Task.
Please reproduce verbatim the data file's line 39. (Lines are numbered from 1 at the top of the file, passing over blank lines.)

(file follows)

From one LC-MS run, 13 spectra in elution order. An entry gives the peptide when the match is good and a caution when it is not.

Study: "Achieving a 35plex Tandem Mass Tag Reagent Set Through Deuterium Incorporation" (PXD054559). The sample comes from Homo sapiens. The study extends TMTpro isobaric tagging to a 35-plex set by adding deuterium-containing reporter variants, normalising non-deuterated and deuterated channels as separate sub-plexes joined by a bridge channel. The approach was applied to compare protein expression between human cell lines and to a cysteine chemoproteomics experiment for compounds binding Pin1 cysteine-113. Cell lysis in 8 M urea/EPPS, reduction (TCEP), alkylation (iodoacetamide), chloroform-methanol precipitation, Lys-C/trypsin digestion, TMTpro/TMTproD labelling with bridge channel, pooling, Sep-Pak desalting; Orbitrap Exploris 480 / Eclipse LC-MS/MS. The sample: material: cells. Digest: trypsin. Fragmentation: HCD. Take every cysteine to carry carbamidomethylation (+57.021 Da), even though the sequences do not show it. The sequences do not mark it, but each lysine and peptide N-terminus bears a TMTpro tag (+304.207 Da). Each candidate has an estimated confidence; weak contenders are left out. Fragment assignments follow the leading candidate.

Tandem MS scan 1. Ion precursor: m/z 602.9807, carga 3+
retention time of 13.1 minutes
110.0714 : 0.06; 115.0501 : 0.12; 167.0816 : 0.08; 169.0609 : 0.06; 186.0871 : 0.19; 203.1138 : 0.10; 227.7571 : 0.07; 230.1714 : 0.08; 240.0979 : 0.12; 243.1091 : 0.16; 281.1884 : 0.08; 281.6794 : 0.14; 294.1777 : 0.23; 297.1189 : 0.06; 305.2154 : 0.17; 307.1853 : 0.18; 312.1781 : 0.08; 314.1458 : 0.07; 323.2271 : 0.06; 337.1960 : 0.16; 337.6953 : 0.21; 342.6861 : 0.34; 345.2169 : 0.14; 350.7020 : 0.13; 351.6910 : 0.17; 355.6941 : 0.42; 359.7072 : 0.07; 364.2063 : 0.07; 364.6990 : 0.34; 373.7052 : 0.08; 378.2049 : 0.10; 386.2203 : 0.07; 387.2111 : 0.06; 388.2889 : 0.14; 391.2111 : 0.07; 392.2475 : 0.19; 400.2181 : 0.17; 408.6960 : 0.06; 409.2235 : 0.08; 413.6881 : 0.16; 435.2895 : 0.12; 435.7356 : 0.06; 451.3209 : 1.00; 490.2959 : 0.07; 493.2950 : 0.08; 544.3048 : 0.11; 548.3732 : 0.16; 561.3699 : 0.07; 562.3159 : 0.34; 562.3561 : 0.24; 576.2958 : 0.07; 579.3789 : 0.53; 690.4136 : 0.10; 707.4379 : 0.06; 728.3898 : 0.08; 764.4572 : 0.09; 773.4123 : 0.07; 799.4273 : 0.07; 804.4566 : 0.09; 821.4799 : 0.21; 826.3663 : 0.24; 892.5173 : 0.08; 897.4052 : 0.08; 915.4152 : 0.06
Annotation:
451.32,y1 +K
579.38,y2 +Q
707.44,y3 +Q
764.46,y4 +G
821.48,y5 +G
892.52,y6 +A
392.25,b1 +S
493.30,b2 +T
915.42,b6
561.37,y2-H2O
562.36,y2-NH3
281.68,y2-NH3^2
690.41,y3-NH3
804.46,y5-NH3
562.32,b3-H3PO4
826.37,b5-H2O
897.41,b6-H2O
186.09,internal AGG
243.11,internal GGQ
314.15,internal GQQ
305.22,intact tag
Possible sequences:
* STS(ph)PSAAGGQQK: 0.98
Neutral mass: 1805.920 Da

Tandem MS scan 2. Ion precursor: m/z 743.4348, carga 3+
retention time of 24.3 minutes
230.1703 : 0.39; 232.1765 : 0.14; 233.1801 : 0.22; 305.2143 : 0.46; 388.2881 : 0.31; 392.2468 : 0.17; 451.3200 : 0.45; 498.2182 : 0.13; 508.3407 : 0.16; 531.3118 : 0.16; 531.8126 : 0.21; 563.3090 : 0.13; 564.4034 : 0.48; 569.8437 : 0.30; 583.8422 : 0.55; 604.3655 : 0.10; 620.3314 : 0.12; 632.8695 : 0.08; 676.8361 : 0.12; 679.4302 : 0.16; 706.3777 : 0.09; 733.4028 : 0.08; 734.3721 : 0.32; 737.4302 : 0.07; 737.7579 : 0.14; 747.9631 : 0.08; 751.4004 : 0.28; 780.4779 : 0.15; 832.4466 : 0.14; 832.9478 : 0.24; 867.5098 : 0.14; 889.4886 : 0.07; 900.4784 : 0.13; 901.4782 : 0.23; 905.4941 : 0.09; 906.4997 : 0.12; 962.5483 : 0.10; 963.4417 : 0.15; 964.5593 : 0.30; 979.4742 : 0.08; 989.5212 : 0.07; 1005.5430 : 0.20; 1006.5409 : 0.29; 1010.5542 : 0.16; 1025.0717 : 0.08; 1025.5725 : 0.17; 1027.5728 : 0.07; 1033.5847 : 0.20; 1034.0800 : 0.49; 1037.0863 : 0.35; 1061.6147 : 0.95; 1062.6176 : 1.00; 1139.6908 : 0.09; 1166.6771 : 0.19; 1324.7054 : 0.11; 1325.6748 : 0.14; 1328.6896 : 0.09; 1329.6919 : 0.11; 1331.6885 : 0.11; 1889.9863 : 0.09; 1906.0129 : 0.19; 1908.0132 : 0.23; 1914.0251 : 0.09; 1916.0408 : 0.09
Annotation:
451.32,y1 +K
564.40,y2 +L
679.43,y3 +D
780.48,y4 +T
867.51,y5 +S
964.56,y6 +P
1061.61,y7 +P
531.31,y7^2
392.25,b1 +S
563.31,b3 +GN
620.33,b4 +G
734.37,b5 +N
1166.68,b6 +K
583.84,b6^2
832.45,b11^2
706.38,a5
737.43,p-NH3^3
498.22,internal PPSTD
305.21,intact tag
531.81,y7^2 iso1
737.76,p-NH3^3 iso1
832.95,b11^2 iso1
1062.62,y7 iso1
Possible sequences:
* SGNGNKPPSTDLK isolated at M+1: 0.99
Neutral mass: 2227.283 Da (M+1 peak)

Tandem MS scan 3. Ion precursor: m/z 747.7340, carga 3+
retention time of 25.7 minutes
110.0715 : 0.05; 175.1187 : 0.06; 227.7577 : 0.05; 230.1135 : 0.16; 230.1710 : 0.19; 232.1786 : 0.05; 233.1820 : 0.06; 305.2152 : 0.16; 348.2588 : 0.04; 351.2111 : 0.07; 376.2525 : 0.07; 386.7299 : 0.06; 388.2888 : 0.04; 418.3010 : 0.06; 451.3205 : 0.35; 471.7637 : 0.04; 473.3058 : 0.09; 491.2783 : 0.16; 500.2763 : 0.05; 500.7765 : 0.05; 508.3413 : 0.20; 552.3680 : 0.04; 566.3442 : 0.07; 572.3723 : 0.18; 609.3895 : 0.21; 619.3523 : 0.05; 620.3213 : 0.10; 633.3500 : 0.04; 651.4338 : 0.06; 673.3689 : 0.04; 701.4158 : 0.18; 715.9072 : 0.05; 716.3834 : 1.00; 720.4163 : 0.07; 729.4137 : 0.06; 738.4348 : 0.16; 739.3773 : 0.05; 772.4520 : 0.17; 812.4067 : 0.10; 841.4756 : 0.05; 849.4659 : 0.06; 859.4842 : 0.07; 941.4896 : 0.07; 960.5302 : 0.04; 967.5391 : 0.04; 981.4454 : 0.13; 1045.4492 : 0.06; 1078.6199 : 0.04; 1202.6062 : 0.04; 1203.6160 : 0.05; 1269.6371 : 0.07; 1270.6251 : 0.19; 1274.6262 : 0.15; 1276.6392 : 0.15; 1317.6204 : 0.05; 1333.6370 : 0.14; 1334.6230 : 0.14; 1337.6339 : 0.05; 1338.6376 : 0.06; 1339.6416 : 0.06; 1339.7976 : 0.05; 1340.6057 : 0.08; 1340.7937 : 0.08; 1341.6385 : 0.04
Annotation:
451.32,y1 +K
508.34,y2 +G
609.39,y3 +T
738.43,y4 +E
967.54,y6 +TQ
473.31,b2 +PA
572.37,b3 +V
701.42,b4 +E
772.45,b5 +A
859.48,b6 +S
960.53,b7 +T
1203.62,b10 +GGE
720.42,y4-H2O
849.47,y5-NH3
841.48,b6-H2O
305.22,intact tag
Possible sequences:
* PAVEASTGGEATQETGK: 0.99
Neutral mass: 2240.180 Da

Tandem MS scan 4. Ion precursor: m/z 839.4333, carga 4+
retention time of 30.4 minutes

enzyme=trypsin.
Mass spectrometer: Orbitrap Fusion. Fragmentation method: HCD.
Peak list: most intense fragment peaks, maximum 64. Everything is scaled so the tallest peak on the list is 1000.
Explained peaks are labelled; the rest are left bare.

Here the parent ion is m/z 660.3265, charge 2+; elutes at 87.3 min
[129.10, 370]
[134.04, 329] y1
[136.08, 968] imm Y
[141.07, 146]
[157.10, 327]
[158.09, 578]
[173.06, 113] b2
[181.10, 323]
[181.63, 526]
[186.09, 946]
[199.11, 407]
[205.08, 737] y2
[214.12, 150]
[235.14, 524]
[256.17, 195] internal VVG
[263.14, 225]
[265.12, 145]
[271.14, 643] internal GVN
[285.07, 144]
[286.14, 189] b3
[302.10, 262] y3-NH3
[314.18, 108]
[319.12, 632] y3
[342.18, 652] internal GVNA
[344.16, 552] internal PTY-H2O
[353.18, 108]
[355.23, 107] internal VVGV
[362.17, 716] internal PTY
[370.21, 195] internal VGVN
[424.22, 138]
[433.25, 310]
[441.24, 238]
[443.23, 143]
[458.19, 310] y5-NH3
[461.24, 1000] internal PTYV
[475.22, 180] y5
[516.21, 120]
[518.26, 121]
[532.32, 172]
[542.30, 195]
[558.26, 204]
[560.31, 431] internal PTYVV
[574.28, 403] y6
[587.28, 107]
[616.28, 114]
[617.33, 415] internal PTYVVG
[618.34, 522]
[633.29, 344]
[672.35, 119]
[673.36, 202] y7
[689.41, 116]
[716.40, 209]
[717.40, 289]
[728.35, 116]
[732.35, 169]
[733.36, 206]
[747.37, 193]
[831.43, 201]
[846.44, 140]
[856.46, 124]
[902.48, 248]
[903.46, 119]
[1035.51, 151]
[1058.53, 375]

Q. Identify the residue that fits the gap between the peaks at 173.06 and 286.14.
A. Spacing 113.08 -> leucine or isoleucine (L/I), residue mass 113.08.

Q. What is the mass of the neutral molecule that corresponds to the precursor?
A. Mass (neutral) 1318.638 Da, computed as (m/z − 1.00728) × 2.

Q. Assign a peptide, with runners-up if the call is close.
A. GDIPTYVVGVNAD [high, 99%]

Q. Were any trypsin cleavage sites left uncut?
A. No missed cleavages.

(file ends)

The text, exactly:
867.51,y5 +S